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Abstract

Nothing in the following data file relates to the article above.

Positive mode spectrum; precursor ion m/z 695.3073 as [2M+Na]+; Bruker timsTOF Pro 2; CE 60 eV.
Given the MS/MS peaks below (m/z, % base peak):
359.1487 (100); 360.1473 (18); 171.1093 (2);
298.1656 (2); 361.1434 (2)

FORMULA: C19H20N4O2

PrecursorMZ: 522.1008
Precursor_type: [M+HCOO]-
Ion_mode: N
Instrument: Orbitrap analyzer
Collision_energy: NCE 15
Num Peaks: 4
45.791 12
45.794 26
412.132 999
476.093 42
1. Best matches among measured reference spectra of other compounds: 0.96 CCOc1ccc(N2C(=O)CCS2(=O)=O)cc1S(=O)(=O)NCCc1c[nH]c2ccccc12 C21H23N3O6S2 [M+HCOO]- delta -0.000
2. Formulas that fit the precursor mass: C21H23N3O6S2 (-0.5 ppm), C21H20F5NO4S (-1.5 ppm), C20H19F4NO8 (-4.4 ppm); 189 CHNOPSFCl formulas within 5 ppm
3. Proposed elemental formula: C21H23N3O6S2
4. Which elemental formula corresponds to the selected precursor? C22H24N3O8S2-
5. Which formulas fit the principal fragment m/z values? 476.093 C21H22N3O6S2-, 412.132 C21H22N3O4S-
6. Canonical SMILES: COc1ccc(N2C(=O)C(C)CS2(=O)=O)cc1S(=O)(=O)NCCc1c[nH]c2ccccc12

In his article "Guimarães Rosa's 'São Marcos' and Race and Class" Paulo da-Luz-Moreira analyzes a pivotal short story in João Guimarães Rosa's oeuvre. Published in Sagarana, Guimarães Rosa's first short fiction collection, "São Marcos" has an extremely complex structure in its juxtaposition of layers of idiosyncratic and careful ethnographic and literary erudition, making the story a challenge to critics and readers alike. Guimarães Rosa worked exhaustively on this unique piece that touches with disconcerting openness on issues of strained racial and class relations in Brazil and expounds on the power of language and on the delicate point upon which one's identity, beliefs, and social class hinge. da-Luz-Moreira argues that "São Marcos" is a seminal text that suggests a potential social contract based on respect and humility in Guimarães Rosa's description of Brazilian society and where the characters represent protagonists in most of his fiction -- jagunços, cowhands, posseiros, agregados, ex-slaves, gypsies, beggars, vagrants, children, prostitutes, and other marginal figures -- whom Guimarães Rosa never demonized or idealized, but observed and described lovingly.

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